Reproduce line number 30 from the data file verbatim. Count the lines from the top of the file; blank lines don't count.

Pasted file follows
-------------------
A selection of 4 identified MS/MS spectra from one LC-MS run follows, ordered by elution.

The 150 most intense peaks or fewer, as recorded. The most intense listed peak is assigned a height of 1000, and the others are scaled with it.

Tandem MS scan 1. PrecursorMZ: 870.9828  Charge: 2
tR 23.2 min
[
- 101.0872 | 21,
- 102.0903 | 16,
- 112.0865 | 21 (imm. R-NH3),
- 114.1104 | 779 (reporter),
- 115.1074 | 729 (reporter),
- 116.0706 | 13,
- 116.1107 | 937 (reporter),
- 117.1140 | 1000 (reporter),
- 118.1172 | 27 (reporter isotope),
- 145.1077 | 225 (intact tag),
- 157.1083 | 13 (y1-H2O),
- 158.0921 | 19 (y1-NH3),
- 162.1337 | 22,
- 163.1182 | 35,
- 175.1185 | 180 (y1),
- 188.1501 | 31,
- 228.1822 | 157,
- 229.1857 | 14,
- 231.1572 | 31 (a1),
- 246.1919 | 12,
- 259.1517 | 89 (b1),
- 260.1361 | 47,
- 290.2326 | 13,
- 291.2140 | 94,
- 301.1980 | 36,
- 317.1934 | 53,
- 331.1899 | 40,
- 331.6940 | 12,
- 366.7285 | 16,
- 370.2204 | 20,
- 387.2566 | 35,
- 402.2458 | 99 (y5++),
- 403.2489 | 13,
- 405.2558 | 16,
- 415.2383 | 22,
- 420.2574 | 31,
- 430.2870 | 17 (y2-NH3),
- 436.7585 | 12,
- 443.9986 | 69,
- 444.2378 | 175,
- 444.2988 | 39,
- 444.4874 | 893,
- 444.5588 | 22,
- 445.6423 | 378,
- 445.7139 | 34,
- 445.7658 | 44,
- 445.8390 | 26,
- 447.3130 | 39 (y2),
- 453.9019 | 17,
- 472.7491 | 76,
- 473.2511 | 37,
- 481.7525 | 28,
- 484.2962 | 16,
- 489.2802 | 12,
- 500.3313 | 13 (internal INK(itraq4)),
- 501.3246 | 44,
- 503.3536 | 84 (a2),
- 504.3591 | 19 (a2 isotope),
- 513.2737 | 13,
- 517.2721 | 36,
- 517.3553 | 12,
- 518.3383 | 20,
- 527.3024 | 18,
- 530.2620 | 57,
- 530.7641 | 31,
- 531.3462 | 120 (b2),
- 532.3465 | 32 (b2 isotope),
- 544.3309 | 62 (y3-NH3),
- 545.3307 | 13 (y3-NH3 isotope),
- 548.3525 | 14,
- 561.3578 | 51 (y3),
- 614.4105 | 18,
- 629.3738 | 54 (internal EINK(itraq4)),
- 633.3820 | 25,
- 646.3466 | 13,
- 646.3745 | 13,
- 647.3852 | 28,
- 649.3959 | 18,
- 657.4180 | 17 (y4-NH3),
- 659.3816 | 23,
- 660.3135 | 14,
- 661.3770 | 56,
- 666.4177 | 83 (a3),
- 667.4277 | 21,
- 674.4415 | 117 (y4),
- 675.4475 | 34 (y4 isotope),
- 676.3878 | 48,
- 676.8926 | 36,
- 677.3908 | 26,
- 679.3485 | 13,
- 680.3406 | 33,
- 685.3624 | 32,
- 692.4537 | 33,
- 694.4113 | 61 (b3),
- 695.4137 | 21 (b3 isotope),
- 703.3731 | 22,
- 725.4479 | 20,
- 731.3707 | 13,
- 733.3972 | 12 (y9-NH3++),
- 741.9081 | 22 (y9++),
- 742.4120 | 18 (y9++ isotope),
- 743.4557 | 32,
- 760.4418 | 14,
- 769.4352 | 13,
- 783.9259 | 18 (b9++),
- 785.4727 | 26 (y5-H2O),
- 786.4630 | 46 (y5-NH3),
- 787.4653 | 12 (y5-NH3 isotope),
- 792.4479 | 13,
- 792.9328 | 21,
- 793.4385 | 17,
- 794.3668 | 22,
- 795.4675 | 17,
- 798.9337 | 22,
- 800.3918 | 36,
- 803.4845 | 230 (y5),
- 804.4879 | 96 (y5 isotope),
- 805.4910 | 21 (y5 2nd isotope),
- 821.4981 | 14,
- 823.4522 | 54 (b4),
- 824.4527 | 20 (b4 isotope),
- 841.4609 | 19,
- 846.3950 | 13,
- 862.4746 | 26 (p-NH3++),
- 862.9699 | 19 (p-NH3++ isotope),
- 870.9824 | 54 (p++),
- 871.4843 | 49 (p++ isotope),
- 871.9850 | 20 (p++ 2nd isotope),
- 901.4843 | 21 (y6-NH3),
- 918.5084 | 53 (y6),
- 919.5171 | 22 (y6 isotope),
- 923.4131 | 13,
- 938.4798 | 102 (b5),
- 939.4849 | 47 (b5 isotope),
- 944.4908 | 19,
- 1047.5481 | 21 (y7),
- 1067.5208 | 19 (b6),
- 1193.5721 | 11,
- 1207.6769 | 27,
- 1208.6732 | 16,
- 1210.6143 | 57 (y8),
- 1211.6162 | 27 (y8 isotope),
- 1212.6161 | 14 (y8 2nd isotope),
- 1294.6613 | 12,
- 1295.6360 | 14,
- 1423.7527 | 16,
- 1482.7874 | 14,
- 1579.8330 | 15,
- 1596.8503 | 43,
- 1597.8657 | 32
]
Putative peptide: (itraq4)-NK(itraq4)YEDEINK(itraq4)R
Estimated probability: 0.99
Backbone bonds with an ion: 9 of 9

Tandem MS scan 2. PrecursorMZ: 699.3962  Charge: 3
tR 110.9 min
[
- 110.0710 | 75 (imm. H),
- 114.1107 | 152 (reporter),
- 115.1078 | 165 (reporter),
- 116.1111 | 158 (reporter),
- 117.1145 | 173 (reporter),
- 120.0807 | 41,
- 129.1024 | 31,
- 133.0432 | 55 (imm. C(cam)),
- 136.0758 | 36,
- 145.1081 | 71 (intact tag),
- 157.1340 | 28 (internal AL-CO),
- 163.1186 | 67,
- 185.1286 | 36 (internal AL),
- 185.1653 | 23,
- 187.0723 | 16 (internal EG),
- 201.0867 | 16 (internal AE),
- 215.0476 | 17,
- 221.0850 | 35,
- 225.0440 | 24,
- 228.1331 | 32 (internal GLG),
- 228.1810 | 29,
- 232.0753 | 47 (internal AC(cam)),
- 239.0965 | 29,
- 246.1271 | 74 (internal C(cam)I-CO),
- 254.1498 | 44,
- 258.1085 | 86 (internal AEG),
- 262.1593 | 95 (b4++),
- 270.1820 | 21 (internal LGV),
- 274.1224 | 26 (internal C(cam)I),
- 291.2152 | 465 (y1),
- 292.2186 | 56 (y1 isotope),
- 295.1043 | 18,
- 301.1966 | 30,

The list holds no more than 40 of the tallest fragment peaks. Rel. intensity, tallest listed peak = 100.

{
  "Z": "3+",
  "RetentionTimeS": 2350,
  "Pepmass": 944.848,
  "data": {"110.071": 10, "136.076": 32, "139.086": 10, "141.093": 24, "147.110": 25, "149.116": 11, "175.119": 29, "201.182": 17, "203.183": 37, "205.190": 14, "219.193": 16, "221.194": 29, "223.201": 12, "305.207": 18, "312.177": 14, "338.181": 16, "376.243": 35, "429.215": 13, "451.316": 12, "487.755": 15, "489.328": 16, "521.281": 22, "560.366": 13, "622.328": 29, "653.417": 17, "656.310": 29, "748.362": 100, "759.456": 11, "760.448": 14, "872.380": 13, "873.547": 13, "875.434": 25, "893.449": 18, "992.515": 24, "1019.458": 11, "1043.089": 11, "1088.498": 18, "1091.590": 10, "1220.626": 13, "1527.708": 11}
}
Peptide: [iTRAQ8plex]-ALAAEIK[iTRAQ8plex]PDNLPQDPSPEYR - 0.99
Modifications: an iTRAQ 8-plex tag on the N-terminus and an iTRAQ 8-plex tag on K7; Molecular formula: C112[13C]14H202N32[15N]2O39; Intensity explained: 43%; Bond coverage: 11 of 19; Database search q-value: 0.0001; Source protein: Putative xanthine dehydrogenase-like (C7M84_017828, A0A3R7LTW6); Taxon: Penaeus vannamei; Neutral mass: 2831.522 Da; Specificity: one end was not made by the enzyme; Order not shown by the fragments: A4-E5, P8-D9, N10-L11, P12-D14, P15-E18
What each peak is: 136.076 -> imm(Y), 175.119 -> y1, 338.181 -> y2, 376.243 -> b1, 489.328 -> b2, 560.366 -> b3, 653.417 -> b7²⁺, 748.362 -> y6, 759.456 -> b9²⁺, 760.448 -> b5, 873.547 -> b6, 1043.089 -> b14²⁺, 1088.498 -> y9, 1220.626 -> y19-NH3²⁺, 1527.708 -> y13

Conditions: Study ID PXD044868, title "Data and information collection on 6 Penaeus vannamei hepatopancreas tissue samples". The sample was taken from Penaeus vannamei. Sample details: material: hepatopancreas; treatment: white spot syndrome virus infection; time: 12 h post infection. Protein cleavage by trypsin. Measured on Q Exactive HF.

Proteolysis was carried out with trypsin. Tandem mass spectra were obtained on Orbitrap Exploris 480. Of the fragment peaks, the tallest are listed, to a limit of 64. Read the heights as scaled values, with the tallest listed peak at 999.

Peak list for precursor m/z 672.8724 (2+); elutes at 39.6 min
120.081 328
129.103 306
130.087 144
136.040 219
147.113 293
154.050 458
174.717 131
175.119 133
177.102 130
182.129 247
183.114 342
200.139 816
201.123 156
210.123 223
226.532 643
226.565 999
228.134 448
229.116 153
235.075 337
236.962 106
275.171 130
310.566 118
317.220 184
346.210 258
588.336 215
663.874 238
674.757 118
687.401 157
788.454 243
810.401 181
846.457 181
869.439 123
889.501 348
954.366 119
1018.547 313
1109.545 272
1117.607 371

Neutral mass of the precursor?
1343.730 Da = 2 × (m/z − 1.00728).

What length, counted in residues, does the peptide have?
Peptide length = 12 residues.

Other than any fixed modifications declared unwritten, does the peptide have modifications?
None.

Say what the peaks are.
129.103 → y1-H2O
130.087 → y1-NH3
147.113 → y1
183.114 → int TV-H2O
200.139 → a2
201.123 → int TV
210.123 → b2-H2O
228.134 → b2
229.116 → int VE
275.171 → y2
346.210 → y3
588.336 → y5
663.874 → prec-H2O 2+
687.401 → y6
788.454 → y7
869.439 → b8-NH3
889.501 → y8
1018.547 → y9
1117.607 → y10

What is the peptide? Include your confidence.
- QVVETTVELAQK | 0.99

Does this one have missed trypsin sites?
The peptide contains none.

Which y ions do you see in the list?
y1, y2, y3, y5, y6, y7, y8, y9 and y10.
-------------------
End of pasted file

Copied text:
- 301.1980 | 36,